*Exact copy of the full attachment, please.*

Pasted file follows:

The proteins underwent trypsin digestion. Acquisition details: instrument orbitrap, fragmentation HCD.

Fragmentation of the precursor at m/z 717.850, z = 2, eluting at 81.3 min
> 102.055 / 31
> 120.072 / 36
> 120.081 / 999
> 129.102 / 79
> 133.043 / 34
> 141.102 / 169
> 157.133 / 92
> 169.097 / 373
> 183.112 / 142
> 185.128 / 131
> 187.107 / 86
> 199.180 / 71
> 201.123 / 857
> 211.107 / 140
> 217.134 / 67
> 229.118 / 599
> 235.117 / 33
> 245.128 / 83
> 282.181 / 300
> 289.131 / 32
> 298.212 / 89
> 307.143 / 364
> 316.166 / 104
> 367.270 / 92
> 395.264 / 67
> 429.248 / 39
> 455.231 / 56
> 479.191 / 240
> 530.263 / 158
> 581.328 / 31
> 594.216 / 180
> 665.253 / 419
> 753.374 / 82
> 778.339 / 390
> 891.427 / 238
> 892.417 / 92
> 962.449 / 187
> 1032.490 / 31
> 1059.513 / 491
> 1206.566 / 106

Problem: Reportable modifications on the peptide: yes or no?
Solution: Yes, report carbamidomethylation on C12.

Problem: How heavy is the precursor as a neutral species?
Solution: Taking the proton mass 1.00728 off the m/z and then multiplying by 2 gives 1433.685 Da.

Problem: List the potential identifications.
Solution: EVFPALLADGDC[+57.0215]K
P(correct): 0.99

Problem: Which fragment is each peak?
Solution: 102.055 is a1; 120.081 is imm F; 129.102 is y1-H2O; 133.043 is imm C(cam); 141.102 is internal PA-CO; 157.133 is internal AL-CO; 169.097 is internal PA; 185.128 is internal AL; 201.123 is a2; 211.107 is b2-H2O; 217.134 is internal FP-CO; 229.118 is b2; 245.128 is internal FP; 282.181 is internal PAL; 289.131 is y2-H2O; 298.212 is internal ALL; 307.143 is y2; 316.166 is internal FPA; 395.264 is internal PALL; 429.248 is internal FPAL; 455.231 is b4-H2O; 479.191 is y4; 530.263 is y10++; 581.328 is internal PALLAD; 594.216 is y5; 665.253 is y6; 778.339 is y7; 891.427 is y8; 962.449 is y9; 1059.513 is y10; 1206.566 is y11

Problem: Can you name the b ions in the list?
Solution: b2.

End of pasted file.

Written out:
The proteins underwent trypsin digestion. Acquisition details: instrument orbitrap, fragmentation HCD.

Fragmentation of the precursor at m/z 717.850, z = 2, eluting at 81.3 min
> 102.055 / 31
> 120.072 / 36
> 120.081 / 999
> 129.102 / 79
> 133.043 / 34
> 141.102 / 169
> 157.133 / 92
> 169.097 / 373
> 183.112 / 142
> 185.128 / 131
> 187.107 / 86
> 199.180 / 71
> 201.123 / 857
> 211.107 / 140
> 217.134 / 67
> 229.118 / 599
> 235.117 / 33
> 245.128 / 83
> 282.181 / 300
> 289.131 / 32
> 298.212 / 89
> 307.143 / 364
> 316.166 / 104
> 367.270 / 92
> 395.264 / 67
> 429.248 / 39
> 455.231 / 56
> 479.191 / 240
> 530.263 / 158
> 581.328 / 31
> 594.216 / 180
> 665.253 / 419
> 753.374 / 82
> 778.339 / 390
> 891.427 / 238
> 892.417 / 92
> 962.449 / 187
> 1032.490 / 31
> 1059.513 / 491
> 1206.566 / 106

Problem: Reportable modifications on the peptide: yes or no?
Solution: Yes, report carbamidomethylation on C12.

Problem: How heavy is the precursor as a neutral species?
Solution: Taking the proton mass 1.00728 off the m/z and then multiplying by 2 gives 1433.685 Da.

Problem: List the potential identifications.
Solution: EVFPALLADGDC[+57.0215]K
P(correct): 0.99

Problem: Which fragment is each peak?
Solution: 102.055 is a1; 120.081 is imm F; 129.102 is y1-H2O; 133.043 is imm C(cam); 141.102 is internal PA-CO; 157.133 is internal AL-CO; 169.097 is internal PA; 185.128 is internal AL; 201.123 is a2; 211.107 is b2-H2O; 217.134 is internal FP-CO; 229.118 is b2; 245.128 is internal FP; 282.181 is internal PAL; 289.131 is y2-H2O; 298.212 is internal ALL; 307.143 is y2; 316.166 is internal FPA; 395.264 is internal PALL; 429.248 is internal FPAL; 455.231 is b4-H2O; 479.191 is y4; 530.263 is y10++; 581.328 is internal PALLAD; 594.216 is y5; 665.253 is y6; 778.339 is y7; 891.427 is y8; 962.449 is y9; 1059.513 is y10; 1206.566 is y11

Problem: Can you name the b ions in the list?
Solution: b2.